It's difficult to know what to make of this. On the one hand, very little has happened to suggest that Gordhan's original interpretation is wrong. It is easy here to just presume that Abrahams is simply doing it for show - tone can matter when you are trying to prove you are even-handed. On the other, why would Pillay make submissions if he is pretty much in the same position, and probably on the same hymn sheet, as Gordhan? One could wonder if perhaps all of the criticism of Abrahams's decision has had an effect. No credible legal expert has come forward to defend him, pretty much every single one has castigated him. including no less than two former Constitutional Court judges. And certainly Abrahams at some point has to consider his own reputation. Zuma will not be president forever. Should Abrahams become our first ever NDPP to finish his full 10-year term, Zuma would be history by that stage. He wouldn't want his entire term to be marred by his conduct here.
Then there is the question of tactics. Perhaps it would be useful to drop these charges, and then, when everything is ready, proceed with the charges around that unit. Or maybe that would be the wrong strategy, it could be better to just throw everything at Gordhan all the time in the hope that some of it sticks.
At the moment, this is a tough call. But just the fact that Pillay has made the submission, and his advocate has called it a "fair hearing", is surely significant.
Then, to the other development on Monday. The announcement by the Oakbay group of companies that its CEO, Nazeem Howa, has resigned with immediate effect.
Howa has played a crucial role for the Gupta family. He joined the group as the CEO in 2011, after a long stint at Independent Newspapers. But his role has become much more than that. It has morphed, in the public mind at least, into the person who has to defend the Guptas, and their companies, in public.
This has been difficult to do. In at least one interview he has appeared to become emotional because of the claims against them. Howa's name and that of the surname "Gupta" have become inseparable, to his detriment.
The reason that we have been given for his resignation is "health reasons". Well, that is likely to receive a cynical reaction. Many might smile knowingly and ask if that was simply because "personal reasons" has been over-used. Of course, it could be true, but without prying, we will never know.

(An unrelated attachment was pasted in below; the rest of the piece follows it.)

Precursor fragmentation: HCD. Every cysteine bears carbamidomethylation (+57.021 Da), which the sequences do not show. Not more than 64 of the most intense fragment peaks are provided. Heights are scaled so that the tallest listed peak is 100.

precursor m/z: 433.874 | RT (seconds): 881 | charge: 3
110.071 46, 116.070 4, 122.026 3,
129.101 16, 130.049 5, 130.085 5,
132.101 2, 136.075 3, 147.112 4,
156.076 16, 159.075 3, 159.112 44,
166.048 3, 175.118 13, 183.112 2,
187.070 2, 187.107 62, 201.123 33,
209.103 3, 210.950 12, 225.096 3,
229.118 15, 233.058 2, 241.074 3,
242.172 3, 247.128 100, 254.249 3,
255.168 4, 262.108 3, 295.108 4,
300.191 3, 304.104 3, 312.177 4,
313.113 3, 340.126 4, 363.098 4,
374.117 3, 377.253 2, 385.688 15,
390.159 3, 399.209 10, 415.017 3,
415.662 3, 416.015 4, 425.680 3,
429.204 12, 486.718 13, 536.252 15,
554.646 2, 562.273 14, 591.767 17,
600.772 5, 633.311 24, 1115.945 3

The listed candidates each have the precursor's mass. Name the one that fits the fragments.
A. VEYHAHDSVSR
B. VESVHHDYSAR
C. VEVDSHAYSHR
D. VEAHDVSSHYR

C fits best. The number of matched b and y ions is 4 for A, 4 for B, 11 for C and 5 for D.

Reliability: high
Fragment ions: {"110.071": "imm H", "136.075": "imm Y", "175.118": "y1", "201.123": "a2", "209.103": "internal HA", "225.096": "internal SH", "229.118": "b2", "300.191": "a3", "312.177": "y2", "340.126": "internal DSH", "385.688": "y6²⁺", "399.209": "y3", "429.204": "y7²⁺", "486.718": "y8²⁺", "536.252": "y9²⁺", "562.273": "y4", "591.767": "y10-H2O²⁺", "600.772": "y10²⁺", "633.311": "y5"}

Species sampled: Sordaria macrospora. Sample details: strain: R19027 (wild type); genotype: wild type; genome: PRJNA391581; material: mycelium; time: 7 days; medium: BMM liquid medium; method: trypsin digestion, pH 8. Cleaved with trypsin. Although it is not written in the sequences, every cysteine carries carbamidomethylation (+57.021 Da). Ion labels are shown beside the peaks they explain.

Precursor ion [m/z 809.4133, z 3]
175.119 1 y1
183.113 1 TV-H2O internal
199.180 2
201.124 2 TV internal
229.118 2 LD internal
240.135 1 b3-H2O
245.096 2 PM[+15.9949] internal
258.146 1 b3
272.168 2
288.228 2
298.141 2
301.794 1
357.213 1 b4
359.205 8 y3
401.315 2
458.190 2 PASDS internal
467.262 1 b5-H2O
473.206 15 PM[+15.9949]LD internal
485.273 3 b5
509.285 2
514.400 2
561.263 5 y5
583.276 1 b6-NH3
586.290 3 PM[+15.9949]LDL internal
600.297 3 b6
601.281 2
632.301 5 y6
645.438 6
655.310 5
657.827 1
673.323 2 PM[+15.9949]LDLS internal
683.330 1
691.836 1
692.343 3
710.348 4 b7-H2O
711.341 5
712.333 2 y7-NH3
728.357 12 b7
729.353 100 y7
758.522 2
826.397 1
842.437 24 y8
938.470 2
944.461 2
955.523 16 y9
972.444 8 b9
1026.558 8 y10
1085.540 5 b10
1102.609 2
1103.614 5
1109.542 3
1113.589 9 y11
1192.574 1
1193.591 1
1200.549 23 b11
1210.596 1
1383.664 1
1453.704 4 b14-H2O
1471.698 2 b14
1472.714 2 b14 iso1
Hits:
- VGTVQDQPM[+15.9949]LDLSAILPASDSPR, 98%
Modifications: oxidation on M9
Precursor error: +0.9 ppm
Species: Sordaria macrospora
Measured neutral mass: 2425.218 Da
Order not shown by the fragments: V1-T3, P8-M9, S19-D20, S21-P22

But it will lead to speculation if the real reason he has left the group is because of the claims around those "suspicious transactions". No matter how you look at it, R6.8 billion is a lot of money. Even in dollars. He probably does not have the right of domicile in Dubai. And if the Gupta family are actually now living there, and are planning to just give up everything here, he would be the person left holding the baby.
As anyone with friends who are parents will tell you, that can be an uncomfortable position.
If there was any serious independent state-backed investigations agency left in this country (Well, let's see, the Hawks no, the police no, the Special Investigations Unit, no, what happened to the Scorpions again? - Ed), Howa would stand a strong chance of becoming Witness Number One for the prosecution, should a case ever proceed. There is probably very little chance of that happening. But it does seem that Howa may have realised which way the wind is blowing, and that it was time to jump ship.
He is unlikely to say that in public, but it is going to be fun for everyone to try to ask him.
Such is the nature of our situation at the moment that we can expect developments like this to come thick and fast. If you are dizzy, it's not only you. It's the country.
Stephen Grootes is the senior political correspondent for Eyewitness News and the host of the Midday Report on Talk Radio 702 and 567 CapeTalk. He is the author of SA Politics Unspun. Follow him on Twitter: _ @StephenGrootes_